Sarah Maslin Nir’s “Horse Crazy”

You might know Sarah Maslin Nir from her night-prowling articles in The New York Times. Or by way of her father, the late Yehuda Nir, a psychiatrist and author who lived part time in Springs. Or maybe from her stint as a writer for The Star, where she once even contributed to that fun but defunct freebie, The Daily Classic, which the paper used to put out during the week of the Hampton Classic horse show in Bridgehampton.

October 26, 2017
By Bernard Goldhirsch

The bus bores into the city
Of noises, rectagons
And life in death museums.

Getting to its pickup
Means a daydream drive
Through an Eastern woodlet:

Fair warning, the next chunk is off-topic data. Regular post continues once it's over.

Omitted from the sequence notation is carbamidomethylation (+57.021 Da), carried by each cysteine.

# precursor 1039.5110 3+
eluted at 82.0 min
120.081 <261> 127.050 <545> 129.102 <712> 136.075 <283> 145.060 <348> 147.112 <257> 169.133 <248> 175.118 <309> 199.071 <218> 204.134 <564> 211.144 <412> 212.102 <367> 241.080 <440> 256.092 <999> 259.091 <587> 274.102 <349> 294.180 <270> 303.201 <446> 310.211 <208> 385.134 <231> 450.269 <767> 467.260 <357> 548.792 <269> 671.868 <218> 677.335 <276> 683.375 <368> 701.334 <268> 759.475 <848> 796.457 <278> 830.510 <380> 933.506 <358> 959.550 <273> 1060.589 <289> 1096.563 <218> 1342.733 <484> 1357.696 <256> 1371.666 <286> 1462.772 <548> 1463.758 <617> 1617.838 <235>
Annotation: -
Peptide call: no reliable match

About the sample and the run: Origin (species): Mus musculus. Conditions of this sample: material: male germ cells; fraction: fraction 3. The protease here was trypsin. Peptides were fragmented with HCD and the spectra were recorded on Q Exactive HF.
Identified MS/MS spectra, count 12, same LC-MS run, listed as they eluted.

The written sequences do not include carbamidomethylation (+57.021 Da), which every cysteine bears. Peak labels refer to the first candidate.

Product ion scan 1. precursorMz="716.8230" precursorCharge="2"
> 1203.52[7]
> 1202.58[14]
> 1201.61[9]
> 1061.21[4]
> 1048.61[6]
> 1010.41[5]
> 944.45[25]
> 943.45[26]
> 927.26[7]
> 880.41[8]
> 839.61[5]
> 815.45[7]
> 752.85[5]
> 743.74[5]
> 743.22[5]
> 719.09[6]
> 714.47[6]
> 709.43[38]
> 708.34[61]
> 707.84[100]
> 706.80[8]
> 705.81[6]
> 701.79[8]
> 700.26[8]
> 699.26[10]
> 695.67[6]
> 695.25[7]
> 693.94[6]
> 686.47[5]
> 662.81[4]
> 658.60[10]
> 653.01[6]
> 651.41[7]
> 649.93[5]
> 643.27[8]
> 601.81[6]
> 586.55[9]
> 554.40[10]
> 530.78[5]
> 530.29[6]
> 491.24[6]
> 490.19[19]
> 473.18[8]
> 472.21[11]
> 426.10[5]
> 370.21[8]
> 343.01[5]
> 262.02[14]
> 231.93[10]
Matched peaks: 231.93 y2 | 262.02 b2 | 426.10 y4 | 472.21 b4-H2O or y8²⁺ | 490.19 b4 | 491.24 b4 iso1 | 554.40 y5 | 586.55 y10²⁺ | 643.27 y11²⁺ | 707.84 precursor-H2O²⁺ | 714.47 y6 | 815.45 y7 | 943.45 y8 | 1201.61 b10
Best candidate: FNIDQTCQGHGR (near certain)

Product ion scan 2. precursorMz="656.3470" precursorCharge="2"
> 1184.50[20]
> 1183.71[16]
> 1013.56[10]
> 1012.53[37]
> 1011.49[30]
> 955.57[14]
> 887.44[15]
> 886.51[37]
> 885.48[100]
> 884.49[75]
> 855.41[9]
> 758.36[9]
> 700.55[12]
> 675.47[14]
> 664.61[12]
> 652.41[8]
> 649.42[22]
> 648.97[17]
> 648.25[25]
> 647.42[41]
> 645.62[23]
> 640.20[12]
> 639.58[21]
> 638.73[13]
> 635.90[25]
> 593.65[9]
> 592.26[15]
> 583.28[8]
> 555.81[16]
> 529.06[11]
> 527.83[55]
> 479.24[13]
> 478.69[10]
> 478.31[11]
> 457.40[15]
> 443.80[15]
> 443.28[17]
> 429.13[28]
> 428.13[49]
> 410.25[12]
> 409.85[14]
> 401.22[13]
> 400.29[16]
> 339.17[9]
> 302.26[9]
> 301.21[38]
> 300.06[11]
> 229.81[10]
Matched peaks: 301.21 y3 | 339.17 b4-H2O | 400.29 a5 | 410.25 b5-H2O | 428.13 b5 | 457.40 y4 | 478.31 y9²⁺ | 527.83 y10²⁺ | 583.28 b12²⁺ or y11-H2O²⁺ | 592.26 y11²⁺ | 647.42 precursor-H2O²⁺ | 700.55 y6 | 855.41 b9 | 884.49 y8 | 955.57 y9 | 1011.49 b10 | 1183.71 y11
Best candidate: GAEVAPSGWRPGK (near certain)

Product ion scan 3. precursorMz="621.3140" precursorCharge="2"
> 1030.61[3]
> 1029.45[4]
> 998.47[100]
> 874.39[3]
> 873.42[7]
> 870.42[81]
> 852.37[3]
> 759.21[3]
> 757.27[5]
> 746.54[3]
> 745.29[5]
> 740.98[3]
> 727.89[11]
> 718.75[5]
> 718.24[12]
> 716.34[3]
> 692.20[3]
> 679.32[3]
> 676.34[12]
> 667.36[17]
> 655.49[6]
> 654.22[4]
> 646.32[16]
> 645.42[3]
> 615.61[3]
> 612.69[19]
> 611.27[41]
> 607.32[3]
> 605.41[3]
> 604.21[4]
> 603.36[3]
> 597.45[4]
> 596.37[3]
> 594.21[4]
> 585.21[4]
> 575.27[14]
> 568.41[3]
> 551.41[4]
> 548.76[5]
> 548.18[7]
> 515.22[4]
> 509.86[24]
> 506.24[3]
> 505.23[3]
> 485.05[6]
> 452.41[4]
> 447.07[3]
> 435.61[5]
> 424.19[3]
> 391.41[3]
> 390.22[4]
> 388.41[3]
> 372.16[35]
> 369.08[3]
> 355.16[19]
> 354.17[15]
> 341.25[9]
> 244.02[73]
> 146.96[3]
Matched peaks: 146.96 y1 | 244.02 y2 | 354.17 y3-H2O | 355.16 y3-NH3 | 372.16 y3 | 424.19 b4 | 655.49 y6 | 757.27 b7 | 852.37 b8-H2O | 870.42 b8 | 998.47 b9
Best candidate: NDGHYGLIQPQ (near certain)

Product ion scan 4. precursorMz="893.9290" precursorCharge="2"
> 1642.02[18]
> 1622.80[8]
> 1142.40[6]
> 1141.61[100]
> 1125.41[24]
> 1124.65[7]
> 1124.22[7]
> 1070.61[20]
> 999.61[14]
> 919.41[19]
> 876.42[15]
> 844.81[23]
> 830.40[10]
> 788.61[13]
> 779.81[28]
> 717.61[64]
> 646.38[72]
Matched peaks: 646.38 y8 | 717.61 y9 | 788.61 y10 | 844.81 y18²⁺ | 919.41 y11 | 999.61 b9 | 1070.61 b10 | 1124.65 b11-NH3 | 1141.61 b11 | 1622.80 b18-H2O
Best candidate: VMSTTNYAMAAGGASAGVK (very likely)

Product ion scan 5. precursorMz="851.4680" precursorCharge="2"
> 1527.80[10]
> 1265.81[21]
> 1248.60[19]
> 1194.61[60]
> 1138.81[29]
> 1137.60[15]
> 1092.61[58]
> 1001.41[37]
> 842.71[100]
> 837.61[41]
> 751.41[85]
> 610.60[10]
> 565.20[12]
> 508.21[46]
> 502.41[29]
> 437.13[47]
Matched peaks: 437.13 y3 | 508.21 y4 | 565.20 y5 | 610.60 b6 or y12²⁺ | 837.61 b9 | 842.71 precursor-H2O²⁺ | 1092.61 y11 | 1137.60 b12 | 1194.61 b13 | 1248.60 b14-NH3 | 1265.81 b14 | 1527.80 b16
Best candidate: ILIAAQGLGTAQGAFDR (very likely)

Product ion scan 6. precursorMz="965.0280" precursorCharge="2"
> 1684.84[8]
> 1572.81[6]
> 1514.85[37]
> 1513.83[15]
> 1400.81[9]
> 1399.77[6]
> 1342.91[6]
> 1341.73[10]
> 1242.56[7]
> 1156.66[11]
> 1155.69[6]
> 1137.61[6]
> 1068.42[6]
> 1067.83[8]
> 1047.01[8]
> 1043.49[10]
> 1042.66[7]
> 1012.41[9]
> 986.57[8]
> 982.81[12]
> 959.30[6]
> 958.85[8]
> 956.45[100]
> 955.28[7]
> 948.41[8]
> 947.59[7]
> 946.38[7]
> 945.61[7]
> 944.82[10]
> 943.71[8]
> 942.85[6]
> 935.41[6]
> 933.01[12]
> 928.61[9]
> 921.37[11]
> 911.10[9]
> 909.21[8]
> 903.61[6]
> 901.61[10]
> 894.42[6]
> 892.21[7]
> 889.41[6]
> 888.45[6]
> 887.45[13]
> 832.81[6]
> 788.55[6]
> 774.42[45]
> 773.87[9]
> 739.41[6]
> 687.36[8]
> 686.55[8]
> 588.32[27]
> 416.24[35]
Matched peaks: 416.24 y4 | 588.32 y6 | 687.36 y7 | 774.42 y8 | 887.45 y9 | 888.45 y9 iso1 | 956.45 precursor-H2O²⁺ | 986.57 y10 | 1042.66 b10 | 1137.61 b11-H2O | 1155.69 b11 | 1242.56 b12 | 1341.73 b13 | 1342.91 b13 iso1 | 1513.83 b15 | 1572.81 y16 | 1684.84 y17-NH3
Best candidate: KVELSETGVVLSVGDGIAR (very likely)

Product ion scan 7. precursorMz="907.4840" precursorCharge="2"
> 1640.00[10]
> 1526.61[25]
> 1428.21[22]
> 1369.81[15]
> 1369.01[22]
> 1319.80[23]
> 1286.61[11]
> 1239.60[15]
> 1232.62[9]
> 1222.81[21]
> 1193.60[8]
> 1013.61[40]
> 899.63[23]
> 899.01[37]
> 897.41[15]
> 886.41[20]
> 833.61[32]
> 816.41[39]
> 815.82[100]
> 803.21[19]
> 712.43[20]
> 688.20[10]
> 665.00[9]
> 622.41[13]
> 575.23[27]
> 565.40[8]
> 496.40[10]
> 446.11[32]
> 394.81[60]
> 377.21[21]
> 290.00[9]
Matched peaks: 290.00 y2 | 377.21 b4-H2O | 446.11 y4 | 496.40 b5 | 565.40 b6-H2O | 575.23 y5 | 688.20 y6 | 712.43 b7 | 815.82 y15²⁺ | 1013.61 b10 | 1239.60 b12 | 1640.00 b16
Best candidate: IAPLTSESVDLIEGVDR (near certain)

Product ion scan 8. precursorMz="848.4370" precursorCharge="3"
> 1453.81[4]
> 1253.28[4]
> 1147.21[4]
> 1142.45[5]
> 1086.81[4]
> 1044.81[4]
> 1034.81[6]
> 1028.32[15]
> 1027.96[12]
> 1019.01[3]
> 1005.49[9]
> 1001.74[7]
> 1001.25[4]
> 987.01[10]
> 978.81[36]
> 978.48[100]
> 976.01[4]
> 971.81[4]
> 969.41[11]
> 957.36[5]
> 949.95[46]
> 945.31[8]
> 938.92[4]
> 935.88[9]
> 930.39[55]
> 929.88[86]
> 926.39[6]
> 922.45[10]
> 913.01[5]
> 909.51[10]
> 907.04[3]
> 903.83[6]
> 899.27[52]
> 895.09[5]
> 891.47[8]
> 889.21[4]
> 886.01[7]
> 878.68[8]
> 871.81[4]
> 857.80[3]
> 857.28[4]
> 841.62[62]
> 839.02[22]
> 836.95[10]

Oak, pine, hickory
And shy dogwood trees,
Reclaiming their dead leaves.

The road is steeply banked,
Exalting the modest trees
And their rose windows.

I, too, am elevated
Passing through the glen’s
Green, quiet peace.

Then a Then, keener
Than this Now:
A school bus trip;

A yellow flying carpet
Sweeps my fourth grade class,
Mackinawed and lunch bagged,

Past stoops and bars,
Life insurers, pool halls,
Funeral homes and florists,

Baylis Greene
October 26, 2017
Susan Verde and Billy Baldwin look on the brighter side in two new picture books.

Can the descriptor “prolific” apply to an author who writes, in the latest example, a book with all of 238 words in it? 

Whatever the answer, Susan Verde of East Hampton is back with another children’s book that optimistically pushes back against the encroaching darkness — of geopolitics, on the domestic front, in the form of in-school and after-school pressures, and courtesy of the consciousless wizards of Silicon Valley who conjure gadgets and flickering applications increasingly difficult to pull eyes from.